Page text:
Inheritance tax bills for farmers are set to rise following a Land Tribunal judgment that narrows the scope for claiming IHT relief on farmhouses.

In a win for HM Customs and Revenue, judges in a recent test case ruled that IHT relief should cover the agricultural value of a farmhouse and not its market value.

Tax at 40% can then be levied on the difference, establishing a precedent that the Revenue has been pushing for years, according to Carlton Collister, senior tax manager at Grant Thornton.

“This is the first case giving guidance,” he said.

In the recent test case brought by the heirs of Warwickshire farmer Rosemary Antrobus, the tax bill leapt by £73,600 as a result of the ruling.

The agricultural value of the house was deemed to be 30% below the market price, but in future cases, the discount would vary depending on the region and the type of property, Mr Collister added.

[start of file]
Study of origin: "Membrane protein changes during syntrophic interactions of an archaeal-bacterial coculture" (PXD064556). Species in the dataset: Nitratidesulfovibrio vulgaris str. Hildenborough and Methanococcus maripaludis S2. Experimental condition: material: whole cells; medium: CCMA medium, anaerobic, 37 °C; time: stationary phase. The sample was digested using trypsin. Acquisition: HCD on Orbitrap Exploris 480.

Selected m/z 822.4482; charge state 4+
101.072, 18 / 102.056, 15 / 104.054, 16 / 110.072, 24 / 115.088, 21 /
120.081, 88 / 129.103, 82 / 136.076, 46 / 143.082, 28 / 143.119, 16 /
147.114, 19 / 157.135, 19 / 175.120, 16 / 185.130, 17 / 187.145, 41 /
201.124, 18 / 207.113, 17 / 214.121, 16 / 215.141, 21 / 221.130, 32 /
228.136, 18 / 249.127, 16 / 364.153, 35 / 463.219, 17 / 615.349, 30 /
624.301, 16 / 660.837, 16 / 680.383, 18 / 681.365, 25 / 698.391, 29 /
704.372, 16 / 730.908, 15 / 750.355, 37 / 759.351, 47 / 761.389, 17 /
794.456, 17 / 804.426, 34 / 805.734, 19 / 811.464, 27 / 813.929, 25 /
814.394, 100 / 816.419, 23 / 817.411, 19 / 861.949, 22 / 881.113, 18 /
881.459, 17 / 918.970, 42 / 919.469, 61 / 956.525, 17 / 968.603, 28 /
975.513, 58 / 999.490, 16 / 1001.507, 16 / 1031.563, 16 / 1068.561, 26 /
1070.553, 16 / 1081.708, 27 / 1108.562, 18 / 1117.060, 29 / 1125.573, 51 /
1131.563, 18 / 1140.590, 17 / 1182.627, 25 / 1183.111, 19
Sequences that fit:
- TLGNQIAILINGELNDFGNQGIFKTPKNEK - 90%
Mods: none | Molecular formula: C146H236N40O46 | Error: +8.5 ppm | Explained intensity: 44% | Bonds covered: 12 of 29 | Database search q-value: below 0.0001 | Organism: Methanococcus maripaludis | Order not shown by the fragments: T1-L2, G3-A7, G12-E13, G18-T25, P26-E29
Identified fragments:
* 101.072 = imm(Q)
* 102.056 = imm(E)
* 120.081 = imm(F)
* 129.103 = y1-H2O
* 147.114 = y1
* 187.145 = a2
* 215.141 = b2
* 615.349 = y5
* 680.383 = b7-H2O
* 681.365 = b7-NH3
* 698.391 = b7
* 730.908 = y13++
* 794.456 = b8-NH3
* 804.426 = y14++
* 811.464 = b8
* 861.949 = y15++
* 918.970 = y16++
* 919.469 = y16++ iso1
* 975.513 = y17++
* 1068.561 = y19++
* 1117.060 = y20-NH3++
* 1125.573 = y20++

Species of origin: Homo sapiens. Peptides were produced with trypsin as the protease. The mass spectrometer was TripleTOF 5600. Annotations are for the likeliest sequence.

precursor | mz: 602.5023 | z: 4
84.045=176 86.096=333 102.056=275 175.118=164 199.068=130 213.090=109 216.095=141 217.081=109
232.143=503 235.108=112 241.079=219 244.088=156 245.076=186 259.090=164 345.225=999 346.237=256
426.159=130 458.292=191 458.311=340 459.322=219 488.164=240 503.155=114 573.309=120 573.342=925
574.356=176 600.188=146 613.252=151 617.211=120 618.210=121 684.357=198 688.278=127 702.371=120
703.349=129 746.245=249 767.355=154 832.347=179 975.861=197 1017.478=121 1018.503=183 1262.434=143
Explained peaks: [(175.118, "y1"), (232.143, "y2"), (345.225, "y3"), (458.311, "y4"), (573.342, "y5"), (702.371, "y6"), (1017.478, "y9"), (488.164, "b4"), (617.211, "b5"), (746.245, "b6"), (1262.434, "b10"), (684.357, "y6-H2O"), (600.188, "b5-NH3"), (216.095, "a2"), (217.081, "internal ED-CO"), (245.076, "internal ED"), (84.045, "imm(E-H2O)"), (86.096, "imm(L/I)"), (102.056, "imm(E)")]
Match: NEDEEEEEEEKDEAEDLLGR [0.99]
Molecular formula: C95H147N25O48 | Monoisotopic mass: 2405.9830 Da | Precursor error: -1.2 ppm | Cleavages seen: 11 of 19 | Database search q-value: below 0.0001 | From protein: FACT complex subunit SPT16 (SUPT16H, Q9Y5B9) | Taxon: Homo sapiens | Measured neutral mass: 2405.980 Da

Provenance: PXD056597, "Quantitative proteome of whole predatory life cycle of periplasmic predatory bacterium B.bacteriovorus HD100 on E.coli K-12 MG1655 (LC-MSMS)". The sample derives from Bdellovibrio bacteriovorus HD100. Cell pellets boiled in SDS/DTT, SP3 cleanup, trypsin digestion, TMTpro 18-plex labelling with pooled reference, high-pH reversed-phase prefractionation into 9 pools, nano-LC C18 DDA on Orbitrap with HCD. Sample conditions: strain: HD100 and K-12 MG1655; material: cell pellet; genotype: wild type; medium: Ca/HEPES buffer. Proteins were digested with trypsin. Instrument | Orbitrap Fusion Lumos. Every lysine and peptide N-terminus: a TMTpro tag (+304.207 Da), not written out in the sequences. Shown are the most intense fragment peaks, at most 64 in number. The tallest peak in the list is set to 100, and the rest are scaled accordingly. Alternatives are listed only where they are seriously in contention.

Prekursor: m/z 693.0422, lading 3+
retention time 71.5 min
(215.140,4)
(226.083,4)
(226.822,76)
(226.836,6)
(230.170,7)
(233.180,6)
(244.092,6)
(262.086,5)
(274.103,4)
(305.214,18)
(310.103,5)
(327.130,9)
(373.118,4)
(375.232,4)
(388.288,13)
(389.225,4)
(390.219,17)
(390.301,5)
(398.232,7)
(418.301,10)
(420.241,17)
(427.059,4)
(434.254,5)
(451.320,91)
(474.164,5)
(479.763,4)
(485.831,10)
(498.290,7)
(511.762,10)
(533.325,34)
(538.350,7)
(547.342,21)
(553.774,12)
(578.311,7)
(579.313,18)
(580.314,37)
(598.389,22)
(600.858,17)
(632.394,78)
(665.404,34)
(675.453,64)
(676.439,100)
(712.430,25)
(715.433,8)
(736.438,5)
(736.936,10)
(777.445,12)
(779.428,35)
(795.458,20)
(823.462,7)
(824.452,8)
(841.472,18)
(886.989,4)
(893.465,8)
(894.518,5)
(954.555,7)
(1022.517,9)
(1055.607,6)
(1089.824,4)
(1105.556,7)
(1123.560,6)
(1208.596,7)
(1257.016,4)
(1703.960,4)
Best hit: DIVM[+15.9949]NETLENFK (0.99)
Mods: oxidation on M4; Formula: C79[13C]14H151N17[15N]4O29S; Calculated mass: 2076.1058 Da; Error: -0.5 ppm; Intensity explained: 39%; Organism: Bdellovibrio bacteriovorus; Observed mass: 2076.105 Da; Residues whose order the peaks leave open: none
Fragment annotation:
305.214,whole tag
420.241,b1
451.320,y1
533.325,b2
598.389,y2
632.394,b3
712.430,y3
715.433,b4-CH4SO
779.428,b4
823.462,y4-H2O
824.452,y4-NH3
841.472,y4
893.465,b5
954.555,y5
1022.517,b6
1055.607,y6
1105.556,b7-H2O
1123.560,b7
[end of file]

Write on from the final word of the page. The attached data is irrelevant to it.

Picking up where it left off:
Although land and farm buildings will still be eligible for IHT relief, the judges also said that tax relief on the farmhouse is only available if the owner or their spouse farmed the land on a “day-to-day basis”.

That will make it harder for so-called lifestyle farmers to claim relief, said Jeremy Moody at the Central Association of Agricultural Valuers.

The comments could also affect those who leave the day-to-day running to a contract farmer and those who have scaled down their activity in recent years.

“It may now be a question of who makes the agronomy decisions,” he said.

The court’s decision is open to appeal.